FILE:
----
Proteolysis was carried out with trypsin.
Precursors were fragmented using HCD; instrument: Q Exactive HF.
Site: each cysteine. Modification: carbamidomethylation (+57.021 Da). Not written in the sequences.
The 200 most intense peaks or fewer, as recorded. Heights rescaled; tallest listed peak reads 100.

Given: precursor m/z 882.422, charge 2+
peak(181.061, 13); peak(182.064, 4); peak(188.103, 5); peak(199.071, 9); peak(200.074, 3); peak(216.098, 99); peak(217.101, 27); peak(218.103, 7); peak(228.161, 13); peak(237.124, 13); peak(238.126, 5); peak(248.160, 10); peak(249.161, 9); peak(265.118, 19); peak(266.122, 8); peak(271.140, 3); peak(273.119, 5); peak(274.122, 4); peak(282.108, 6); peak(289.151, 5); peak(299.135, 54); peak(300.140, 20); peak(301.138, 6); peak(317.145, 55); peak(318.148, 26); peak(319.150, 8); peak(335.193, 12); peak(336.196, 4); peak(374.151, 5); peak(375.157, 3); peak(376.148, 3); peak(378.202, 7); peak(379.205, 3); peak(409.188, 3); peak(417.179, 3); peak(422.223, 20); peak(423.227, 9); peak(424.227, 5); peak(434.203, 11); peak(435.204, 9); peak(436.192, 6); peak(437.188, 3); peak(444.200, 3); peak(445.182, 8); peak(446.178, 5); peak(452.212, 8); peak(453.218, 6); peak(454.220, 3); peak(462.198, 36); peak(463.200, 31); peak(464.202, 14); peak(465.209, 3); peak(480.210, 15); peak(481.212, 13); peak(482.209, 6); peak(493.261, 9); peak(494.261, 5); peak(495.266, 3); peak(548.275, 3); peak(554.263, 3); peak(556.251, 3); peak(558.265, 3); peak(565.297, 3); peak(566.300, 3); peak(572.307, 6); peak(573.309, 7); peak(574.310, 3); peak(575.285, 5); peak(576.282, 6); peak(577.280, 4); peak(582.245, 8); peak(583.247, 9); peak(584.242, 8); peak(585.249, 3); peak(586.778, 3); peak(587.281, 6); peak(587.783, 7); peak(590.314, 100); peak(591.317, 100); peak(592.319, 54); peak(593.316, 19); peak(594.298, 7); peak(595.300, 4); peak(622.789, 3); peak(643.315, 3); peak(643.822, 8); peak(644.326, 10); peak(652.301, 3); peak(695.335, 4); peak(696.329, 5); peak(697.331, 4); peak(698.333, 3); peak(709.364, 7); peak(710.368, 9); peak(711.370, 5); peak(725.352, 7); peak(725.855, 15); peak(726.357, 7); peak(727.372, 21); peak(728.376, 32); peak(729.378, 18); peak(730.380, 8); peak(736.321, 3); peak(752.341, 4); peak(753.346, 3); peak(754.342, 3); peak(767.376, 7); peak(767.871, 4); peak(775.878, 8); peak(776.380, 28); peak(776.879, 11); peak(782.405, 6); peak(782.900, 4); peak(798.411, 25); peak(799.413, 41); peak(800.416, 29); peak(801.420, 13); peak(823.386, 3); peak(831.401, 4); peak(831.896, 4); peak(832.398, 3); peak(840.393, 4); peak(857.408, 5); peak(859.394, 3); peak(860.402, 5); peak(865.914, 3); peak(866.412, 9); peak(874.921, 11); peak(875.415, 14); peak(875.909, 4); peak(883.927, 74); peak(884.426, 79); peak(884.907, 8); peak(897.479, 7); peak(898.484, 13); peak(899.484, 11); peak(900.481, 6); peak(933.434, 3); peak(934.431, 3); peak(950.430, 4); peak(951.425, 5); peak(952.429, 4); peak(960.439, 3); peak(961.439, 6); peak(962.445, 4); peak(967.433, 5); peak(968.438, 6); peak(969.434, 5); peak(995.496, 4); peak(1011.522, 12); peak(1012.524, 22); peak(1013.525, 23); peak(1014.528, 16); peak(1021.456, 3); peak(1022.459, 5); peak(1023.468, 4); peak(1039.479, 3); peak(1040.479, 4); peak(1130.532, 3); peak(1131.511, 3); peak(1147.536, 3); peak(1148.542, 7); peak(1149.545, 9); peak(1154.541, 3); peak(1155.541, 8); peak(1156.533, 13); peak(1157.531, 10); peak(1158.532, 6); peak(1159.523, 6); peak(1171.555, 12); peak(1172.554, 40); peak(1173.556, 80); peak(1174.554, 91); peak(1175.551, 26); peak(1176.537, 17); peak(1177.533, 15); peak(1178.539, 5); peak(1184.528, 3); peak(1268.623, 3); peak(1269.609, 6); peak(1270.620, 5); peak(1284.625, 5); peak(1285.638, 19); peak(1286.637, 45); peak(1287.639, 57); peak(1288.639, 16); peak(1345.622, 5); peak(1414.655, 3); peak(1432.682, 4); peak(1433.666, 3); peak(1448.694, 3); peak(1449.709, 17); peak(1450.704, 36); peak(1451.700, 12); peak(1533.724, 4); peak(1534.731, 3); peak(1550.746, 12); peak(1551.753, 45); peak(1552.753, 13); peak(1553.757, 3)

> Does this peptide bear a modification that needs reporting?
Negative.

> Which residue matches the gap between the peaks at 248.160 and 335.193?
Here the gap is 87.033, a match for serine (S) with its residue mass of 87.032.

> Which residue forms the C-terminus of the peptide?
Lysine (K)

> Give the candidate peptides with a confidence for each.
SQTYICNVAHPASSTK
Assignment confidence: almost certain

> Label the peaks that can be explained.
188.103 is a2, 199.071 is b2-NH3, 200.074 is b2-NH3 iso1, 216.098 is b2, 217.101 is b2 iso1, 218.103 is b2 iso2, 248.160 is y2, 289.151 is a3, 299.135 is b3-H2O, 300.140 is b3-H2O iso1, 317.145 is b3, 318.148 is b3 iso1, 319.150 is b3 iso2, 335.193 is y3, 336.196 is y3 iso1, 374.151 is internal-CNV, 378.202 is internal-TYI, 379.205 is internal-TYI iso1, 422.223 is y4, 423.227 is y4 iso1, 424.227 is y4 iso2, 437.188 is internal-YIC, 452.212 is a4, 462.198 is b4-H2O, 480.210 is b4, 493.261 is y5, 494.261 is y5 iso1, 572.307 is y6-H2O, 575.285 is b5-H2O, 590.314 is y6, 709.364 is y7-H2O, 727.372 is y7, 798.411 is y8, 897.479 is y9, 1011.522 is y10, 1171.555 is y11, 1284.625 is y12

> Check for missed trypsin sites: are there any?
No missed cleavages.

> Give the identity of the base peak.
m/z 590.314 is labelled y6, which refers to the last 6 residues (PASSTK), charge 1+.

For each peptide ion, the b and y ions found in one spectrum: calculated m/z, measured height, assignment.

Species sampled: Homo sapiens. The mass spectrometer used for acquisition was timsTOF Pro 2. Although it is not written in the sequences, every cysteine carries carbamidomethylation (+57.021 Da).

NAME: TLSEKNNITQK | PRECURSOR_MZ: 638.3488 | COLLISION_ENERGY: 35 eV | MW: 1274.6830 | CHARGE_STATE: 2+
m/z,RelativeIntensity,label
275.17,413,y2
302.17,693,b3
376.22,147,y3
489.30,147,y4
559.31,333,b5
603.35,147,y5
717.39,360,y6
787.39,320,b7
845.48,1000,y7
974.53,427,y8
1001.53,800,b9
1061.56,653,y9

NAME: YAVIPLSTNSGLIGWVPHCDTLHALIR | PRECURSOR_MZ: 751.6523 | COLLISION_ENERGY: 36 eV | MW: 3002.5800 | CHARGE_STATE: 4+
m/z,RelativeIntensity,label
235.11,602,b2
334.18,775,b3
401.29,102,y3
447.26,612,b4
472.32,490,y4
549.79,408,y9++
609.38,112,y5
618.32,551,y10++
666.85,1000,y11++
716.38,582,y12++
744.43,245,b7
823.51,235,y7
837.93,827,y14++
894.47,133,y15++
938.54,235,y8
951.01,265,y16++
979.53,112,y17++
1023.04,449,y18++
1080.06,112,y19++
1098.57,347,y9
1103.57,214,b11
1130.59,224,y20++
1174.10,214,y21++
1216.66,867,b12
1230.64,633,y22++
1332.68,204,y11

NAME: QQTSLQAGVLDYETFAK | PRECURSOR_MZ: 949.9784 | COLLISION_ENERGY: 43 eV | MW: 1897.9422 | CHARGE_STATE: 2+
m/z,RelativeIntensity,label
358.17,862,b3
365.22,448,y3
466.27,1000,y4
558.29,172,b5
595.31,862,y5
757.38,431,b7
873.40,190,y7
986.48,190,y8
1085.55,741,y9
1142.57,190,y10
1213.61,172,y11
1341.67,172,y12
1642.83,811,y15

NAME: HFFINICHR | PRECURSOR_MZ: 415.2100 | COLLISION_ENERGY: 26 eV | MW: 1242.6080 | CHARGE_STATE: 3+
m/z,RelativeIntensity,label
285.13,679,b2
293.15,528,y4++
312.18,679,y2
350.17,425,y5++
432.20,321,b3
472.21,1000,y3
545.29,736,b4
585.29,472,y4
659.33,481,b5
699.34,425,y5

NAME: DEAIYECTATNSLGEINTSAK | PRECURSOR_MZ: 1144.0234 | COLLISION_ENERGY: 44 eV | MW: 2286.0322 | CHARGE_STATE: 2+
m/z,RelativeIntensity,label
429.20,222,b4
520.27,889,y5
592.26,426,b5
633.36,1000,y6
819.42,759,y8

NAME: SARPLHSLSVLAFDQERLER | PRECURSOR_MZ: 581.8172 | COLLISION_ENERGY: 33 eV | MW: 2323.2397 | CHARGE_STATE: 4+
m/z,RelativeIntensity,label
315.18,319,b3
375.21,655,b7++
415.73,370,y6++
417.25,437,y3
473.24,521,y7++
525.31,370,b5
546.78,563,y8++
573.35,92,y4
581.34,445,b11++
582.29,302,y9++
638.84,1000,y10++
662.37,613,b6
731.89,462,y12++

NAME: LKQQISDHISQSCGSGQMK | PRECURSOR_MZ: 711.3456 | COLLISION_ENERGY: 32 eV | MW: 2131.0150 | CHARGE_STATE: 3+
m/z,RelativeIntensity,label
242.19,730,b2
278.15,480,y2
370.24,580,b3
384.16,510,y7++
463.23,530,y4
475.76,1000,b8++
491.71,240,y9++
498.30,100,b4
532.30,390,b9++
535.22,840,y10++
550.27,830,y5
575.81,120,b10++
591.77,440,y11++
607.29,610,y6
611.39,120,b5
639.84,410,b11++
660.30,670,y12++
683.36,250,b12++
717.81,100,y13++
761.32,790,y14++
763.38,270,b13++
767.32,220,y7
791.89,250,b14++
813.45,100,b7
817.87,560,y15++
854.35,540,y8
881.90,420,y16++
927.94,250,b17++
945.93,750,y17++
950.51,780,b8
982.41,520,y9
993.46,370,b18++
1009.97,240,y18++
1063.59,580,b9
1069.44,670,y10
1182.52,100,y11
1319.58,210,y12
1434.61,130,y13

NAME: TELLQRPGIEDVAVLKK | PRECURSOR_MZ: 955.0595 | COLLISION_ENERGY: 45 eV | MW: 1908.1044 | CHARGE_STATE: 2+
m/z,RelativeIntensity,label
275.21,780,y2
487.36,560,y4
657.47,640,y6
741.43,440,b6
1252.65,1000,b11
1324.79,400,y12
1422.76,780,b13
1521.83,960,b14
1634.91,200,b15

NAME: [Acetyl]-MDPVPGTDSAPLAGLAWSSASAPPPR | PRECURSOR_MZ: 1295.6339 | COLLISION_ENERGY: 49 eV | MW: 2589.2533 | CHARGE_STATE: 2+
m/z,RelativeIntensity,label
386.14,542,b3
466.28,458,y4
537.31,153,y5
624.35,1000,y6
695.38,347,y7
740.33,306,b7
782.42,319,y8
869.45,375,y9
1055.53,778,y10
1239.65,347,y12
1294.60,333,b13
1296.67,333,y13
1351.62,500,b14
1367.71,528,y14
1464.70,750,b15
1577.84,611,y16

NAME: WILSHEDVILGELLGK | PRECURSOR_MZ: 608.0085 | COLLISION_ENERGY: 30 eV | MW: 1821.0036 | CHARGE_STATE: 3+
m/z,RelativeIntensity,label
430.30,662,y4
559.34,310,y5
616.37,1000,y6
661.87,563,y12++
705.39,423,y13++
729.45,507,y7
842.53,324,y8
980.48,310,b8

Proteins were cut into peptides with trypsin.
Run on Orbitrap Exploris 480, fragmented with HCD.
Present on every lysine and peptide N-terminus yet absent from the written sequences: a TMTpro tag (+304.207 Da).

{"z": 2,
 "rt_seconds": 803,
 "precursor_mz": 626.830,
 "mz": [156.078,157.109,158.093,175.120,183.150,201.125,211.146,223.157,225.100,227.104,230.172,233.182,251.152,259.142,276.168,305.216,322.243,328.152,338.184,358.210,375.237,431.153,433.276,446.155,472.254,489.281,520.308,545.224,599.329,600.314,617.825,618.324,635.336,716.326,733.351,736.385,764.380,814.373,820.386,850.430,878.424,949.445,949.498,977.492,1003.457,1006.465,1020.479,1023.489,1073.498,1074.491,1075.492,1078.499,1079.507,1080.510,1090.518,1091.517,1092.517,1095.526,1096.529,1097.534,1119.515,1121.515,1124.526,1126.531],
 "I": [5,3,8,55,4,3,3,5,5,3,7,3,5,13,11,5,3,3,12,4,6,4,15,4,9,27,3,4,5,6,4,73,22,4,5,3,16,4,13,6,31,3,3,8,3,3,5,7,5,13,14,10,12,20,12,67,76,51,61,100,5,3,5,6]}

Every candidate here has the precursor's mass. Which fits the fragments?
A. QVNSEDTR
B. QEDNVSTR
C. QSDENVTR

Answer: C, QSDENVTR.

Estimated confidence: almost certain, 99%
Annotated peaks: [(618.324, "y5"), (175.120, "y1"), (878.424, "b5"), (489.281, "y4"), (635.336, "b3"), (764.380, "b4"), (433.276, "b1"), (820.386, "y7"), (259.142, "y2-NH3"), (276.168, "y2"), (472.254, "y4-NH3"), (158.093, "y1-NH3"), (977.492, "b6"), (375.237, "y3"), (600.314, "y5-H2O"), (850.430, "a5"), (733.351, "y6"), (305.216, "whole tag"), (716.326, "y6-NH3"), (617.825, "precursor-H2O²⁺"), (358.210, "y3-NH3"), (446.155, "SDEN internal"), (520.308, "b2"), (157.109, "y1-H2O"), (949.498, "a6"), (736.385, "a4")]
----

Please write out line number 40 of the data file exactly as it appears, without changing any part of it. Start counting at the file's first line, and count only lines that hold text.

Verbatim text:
235.11,602,b2